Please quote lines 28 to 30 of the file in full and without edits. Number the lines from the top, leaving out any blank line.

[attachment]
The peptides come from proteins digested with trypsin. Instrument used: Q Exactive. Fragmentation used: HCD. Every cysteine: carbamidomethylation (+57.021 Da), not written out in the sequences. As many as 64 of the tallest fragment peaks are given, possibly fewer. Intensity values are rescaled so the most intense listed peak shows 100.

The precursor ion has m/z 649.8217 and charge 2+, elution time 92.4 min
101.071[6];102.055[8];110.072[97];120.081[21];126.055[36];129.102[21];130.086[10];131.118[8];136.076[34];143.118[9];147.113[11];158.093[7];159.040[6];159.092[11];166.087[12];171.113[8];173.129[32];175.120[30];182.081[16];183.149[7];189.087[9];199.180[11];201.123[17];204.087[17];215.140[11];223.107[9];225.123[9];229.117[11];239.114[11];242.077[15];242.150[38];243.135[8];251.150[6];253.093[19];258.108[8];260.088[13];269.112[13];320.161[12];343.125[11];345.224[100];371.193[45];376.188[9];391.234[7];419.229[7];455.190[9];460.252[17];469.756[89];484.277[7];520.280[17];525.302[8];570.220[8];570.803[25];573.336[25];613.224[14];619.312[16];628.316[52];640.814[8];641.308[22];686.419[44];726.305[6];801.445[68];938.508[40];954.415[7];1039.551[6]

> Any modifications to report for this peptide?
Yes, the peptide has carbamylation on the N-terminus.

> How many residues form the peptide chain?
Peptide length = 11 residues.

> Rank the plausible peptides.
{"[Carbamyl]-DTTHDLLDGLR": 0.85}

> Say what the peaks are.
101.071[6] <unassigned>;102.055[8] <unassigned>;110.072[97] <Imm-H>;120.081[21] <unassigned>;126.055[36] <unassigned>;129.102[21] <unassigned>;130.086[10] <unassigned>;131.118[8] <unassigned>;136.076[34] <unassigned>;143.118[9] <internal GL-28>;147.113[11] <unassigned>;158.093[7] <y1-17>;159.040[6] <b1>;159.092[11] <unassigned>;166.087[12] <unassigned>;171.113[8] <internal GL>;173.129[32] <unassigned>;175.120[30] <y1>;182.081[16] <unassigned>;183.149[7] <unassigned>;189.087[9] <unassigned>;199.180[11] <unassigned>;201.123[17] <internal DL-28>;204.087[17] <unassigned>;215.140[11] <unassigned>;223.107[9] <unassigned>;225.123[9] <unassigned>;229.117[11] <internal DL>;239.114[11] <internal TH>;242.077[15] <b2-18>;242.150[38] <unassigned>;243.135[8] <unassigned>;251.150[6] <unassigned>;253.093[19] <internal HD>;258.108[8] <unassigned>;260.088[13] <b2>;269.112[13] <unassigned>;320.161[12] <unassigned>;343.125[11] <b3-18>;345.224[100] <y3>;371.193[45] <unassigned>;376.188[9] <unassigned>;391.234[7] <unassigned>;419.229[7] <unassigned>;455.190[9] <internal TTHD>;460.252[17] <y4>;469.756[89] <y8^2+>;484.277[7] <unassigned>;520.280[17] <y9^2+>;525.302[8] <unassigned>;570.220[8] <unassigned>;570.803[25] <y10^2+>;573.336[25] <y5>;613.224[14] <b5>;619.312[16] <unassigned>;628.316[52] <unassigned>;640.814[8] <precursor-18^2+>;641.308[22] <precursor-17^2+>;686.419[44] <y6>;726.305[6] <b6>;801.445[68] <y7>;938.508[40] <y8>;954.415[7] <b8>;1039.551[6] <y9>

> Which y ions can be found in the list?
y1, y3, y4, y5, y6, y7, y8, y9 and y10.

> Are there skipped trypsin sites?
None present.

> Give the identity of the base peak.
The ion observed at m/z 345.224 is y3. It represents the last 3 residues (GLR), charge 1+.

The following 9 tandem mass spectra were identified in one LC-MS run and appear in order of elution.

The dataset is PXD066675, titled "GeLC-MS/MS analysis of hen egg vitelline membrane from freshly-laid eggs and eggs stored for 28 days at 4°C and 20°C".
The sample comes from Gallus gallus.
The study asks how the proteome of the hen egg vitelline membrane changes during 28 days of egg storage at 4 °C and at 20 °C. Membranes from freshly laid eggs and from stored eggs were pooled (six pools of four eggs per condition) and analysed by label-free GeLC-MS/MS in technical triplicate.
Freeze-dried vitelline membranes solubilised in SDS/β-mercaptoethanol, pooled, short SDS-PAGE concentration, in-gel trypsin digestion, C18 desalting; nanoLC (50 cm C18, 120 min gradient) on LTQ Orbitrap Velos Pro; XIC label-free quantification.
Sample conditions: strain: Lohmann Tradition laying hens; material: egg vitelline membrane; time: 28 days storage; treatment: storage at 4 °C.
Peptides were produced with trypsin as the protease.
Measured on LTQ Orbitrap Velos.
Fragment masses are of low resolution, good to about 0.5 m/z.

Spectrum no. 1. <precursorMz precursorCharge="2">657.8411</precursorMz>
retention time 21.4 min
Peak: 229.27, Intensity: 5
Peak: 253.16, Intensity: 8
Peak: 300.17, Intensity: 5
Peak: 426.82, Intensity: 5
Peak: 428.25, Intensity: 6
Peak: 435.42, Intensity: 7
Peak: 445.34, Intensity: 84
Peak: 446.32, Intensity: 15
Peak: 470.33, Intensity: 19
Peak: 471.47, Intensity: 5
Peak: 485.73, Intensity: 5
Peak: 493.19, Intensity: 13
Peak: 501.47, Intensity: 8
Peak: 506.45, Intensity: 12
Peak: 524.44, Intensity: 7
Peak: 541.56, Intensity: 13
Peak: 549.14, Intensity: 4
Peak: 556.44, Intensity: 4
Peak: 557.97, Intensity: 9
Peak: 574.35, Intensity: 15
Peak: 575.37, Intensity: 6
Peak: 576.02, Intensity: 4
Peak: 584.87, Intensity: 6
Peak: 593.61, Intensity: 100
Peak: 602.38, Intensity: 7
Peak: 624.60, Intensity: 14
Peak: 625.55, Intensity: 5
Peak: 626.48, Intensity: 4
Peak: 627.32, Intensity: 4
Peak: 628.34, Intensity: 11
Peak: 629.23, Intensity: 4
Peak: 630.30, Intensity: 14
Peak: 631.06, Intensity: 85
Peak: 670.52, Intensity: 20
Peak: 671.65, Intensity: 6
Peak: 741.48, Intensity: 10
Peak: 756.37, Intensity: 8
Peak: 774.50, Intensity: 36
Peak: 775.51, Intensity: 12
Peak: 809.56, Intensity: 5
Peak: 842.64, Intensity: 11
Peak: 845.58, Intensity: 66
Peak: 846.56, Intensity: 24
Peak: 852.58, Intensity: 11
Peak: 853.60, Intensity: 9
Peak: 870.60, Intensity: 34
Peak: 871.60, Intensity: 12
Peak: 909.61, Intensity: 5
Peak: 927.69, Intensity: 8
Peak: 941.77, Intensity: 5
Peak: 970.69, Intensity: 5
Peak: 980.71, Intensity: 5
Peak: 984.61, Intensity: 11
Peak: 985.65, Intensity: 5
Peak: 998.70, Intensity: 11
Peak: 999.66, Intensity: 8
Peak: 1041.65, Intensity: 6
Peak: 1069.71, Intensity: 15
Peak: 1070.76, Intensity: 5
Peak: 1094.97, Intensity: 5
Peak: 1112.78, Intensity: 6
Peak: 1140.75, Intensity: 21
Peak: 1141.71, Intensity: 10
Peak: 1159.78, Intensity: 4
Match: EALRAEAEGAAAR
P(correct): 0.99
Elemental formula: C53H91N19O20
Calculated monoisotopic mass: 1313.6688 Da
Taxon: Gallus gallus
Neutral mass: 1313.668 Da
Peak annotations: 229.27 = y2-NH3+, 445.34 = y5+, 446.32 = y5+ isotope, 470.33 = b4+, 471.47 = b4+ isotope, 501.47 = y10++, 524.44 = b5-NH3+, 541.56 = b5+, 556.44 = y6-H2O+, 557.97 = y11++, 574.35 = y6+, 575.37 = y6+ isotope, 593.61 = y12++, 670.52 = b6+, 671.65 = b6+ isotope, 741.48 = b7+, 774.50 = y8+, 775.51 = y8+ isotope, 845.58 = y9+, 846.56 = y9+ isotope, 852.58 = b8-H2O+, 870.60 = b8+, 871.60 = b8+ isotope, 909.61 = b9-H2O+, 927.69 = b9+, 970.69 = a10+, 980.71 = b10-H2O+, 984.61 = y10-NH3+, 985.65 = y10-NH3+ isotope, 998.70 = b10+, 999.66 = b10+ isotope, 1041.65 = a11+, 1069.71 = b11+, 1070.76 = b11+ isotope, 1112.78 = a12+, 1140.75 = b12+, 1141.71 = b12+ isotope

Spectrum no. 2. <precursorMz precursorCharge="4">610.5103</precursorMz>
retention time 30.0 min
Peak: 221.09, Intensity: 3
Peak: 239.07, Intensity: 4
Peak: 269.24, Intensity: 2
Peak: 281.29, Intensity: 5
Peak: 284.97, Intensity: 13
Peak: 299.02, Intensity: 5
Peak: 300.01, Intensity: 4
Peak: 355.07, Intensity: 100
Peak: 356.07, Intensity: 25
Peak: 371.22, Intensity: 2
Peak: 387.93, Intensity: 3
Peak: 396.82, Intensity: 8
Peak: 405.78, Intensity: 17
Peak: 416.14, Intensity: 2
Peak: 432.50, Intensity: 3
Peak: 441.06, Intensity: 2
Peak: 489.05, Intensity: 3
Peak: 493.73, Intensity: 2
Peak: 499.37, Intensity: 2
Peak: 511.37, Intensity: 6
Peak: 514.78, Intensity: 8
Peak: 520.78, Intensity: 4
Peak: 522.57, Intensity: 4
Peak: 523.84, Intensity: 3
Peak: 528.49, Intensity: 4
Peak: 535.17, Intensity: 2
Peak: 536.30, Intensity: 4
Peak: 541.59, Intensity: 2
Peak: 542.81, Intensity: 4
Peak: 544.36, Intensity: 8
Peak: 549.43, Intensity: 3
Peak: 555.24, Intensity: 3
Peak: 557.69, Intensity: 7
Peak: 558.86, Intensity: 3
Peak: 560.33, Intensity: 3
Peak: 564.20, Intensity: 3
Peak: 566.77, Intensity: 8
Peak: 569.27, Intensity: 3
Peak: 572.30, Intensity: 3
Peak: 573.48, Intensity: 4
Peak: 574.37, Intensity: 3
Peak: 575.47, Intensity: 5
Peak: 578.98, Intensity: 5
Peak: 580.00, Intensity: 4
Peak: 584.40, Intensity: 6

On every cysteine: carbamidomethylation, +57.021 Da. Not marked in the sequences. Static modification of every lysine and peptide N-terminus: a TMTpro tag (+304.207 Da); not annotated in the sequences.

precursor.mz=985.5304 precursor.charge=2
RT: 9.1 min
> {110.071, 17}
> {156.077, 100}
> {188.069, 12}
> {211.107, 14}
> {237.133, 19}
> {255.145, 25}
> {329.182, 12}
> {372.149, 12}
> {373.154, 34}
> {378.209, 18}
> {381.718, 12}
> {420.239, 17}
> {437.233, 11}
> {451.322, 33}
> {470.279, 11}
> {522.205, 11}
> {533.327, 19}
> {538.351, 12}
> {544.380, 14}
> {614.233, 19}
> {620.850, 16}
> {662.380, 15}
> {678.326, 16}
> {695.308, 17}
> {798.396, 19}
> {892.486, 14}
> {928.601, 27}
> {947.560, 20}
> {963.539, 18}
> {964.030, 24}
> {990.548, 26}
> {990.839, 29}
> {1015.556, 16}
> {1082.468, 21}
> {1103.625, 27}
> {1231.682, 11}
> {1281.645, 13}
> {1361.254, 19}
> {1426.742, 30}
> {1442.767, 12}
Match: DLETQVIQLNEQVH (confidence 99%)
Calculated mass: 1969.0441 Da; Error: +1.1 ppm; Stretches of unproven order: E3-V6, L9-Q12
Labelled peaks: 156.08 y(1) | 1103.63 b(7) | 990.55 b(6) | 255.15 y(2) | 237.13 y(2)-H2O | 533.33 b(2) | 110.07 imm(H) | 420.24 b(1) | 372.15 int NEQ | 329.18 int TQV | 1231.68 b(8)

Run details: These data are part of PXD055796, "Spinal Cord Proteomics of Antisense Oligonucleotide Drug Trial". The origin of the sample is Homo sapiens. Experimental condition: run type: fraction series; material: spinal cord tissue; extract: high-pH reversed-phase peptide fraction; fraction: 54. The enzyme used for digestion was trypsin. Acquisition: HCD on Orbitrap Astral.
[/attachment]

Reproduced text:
retention time 21.4 min
Peak: 229.27, Intensity: 5
Peak: 253.16, Intensity: 8